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    Zodiac Signs, Height, Blood Type: Absurd Hiring Rules Draw Fire

    Discriminatory recruitment practices by some Chinese companies are now drawing criticism from state media for violating privacy and equal employment rights.
    Jul 06, 2023#labor

    From demanding specific blood types and assessing palm readings to even imposing restrictions based on zodiac signs, a disturbing trend of discriminatory recruitment practices across China is drawing criticism from state media for violating equal employment rights.

    According to domestic media, such practices can be attributed to the surplus of candidates amid China’s sluggish job market, with fewer positions available. Data from the National Bureau of Statistics shows that the youth unemployment rate rose to 20.8% in May. 

    In an attempt to streamline the selection process, some employers are resorting to unconventional recruitment practices that have little to do with job qualifications and responsibilities. Employers have also used factors like height, birthplace, and family names to pick their preferred candidates. 

    In a commentary published Wednesday, the state-owned China Youth Daily warned that such discriminatory practices violate privacy and equal employment rights of candidates.

    “Setting unreasonable recruitment restrictions seems intended to embarrass candidates. However, it’s embarrassing to the companies themselves as well, as such unconventional requirements may bring the companies legal issues, and the risk of being investigated and punished,” stated the commentary. 

    Some restrictions border on the absurd. 

    Wu Yuanyuan, a 29-year-old woman in Changsha, Hunan province, was asked for her zodiac sign while applying for an accountant position via Boss Zhipin, the recruitment platform, in February. 

    Her application was met with silence after she disclosed her zodiac sign, which supposedly clashed with the boss’s sign.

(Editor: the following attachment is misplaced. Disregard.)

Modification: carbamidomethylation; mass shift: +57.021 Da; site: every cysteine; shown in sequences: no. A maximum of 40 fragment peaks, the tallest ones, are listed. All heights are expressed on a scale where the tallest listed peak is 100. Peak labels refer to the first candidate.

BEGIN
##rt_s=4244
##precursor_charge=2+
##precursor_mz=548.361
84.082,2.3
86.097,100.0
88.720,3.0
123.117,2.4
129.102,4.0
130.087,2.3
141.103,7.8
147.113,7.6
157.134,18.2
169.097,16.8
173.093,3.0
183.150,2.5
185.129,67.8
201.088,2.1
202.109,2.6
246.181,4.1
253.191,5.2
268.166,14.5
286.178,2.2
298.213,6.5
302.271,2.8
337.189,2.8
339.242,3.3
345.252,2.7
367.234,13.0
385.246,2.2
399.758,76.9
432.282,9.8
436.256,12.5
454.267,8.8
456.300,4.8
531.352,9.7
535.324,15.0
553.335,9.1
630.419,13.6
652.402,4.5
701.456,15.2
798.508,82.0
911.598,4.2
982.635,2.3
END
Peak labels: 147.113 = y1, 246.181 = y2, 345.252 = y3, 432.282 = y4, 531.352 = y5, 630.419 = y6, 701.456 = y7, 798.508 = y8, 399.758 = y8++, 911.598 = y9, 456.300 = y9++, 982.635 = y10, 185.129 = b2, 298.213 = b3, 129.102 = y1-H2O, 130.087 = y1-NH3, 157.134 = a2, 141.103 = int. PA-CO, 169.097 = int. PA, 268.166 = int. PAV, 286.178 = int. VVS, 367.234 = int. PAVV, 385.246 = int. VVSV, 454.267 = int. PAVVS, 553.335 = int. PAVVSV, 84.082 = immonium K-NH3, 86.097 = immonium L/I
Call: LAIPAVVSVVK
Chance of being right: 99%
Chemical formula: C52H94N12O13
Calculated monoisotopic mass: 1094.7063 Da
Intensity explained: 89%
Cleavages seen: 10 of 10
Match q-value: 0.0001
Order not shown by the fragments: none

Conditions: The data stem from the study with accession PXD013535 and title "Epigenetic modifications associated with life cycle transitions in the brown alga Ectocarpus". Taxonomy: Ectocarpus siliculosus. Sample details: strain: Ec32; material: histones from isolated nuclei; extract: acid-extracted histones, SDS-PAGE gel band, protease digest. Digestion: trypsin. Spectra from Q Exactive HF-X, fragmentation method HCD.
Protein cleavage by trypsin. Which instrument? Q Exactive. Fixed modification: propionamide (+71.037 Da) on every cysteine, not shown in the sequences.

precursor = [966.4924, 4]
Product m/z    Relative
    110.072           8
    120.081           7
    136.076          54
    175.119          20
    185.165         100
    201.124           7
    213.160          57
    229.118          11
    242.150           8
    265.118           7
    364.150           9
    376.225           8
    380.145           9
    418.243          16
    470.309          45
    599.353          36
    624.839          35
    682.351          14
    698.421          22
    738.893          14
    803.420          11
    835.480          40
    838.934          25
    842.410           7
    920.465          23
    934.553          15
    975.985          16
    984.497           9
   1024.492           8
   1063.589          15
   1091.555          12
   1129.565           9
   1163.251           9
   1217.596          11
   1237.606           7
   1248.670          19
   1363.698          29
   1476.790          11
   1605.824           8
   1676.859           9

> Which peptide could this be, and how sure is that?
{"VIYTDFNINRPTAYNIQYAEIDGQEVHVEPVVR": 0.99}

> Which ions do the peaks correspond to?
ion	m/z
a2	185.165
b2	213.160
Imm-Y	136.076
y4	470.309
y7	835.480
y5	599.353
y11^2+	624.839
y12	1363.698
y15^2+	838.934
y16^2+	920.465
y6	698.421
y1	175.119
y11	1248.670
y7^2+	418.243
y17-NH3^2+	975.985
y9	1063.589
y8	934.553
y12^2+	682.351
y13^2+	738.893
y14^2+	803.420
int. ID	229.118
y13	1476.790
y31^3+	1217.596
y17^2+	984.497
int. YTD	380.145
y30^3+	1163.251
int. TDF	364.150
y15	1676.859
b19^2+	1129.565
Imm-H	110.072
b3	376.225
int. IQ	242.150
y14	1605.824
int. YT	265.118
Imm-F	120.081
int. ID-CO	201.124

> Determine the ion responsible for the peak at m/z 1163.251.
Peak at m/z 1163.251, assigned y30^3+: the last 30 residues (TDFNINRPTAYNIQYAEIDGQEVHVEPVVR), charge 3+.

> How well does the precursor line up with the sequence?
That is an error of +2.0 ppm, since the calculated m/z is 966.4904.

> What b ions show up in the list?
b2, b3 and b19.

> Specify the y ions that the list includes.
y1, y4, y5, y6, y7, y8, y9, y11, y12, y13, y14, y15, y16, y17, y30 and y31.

“Zodiac signs have nothing to do with my work ability,” Wu told Sixth Tone Thursday. “It’s unreasonable for the company to set such requirements. I wouldn’t have taken the interview even if I had the chance.” 

    Similar instances have emerged on Xiaohongshu, the lifestyle platform, where several job seekers have shared their experiences. 

    Applicants for waiting staff positions were informed that their zodiac signs conflicted with the employer’s preferences. Some job listings went to the extent of placing restrictions on family names, while others dictated that candidates should avoid specific characters in their names or ancestral homes. 

    In its commentary, the China Youth Daily also called for stricter supervision over recruitment practices by reducing the burden of proof on workers, opening channels for making complaints, and providing legal assistance. 

    Preventing and opposing all forms of employment discrimination has also been a popular topic at meetings of the National People’s Congress — China’s legislature — in recent years. Some NPC deputies have suggested that China should enact a law to prevent employment discrimination as soon as possible.

    Editor: Apurva.

    (Header image: Visuals from VCG, reedited by Sixth Tone)